Scientists consider frogs a reliable indicator of the health of the environment. Could the Barbie doll be a similar indicator of eBay’s health? As the most celebrated doll in history approaches her 50th birthday, Therese Poletti from Market Watch has noted a peculiar absence of buying and selling activity around the iconic toy.
The situation seems to be a sampling of the bigger picture, in which sellers in what was once eBay’s strongest categories, Antiques and Collectibles, have begun moving out in search of other venues to do their business.
Their complaint isn’t a new one: they feel eBay has favored powersellers, ignoring and even penalizing smaller sellers, despite the fact they make up a large chunk of the market.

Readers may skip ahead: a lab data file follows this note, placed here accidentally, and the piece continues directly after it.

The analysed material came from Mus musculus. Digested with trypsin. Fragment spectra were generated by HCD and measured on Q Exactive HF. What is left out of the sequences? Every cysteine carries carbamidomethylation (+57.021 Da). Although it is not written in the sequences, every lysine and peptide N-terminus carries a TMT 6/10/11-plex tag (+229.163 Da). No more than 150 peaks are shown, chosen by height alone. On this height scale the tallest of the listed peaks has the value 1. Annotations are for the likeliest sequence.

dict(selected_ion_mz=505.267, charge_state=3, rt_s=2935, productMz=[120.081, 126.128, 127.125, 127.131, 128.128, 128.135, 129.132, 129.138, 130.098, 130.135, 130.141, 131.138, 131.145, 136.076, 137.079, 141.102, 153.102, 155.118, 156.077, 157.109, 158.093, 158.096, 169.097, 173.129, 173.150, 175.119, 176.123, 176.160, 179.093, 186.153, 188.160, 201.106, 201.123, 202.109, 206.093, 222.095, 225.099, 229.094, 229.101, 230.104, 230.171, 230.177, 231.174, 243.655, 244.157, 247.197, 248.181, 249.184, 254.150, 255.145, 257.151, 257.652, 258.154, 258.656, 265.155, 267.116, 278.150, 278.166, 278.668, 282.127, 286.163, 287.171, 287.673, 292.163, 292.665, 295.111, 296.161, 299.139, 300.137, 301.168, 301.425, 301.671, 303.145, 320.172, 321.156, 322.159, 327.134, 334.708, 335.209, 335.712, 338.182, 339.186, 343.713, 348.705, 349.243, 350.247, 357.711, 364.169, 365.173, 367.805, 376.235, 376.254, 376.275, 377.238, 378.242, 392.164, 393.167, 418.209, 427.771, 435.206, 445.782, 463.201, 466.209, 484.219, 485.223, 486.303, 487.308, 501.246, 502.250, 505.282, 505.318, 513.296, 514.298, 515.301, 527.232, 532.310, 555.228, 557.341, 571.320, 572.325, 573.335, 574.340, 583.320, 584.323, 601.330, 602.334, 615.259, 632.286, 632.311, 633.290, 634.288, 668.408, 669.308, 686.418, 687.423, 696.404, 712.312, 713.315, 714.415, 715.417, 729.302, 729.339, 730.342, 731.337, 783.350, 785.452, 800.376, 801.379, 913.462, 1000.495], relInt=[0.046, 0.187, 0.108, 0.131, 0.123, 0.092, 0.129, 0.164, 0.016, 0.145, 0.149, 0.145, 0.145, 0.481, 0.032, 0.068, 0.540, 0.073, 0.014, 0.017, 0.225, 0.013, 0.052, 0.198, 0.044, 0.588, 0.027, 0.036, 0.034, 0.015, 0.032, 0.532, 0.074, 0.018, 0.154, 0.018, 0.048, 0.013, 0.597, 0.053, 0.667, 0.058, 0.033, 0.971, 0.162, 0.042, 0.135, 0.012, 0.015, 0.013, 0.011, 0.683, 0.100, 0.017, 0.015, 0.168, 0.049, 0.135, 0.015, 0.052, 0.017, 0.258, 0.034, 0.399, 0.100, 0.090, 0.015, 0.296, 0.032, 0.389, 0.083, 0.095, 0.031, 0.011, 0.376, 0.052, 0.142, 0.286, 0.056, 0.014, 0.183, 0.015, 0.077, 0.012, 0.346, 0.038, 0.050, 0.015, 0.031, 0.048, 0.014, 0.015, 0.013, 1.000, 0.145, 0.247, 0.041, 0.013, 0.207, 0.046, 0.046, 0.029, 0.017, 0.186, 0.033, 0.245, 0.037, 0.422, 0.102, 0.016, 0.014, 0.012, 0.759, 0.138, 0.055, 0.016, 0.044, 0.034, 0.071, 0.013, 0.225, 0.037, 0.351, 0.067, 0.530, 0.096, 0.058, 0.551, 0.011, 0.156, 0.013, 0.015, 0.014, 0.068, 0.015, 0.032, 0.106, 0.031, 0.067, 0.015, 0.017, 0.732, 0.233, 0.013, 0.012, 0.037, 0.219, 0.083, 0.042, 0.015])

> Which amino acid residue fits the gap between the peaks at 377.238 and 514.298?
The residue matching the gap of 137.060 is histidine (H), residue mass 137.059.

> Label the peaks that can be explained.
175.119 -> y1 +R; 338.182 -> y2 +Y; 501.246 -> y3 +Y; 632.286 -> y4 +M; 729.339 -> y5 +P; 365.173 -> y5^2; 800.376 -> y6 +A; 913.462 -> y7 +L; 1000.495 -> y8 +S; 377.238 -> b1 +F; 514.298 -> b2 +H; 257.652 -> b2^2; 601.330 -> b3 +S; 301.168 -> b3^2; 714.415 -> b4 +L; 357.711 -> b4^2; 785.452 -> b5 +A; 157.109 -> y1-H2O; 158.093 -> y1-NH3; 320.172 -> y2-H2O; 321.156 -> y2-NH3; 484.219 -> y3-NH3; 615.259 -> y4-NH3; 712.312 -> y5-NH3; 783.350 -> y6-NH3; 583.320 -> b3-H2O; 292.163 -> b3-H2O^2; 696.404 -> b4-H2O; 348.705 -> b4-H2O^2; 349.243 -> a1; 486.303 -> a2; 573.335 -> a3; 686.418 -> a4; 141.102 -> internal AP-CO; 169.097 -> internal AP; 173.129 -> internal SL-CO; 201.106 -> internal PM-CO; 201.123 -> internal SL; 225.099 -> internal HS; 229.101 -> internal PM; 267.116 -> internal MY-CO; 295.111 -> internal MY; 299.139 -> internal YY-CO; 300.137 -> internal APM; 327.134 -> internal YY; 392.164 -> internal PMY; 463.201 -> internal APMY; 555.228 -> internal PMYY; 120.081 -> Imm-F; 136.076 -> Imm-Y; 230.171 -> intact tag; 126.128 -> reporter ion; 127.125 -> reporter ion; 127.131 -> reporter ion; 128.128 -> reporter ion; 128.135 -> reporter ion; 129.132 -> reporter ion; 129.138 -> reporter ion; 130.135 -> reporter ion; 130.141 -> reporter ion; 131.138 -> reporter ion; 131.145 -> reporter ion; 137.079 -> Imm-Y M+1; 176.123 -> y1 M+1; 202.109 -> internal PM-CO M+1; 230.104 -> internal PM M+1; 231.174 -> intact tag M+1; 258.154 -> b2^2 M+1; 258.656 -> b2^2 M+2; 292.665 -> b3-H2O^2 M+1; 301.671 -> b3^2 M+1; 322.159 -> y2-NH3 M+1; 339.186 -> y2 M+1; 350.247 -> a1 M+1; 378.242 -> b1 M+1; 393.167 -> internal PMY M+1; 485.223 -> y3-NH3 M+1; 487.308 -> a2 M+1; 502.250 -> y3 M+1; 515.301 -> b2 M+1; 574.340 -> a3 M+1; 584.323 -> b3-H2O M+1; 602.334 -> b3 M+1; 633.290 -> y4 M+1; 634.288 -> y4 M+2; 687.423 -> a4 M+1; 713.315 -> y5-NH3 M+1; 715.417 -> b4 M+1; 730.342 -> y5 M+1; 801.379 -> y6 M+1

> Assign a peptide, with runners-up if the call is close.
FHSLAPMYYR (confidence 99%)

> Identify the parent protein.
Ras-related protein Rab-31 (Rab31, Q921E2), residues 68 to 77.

As a result, the ecommerce giant has transformed from a collector’s paradise into a soulless shopping mall for “Target merchandise, CDs, and electronics.” Collectibles sellers also cite eBay’s large fees as a motivation for them to look elsewhere.
Today eBay announced that all pictures posted for listings in the Collectibles, Art, Antiques and Pottery & Glass categories will be free of charge. This suggests that eBay is now realizing its mistake and is taking belated steps to woo sellers back in these categories.
Problem is, there are some very attractive competitors like Ruby Lane, Atomic Mall, Etsy, and Bonanzle. Chances are many collectibles sellers have already moved into a new home, and finding it more comfortable, friendly and profitable, have put down firm roots.
What do you guys think of eBay’s chances of revitalizing its fading collectibles business?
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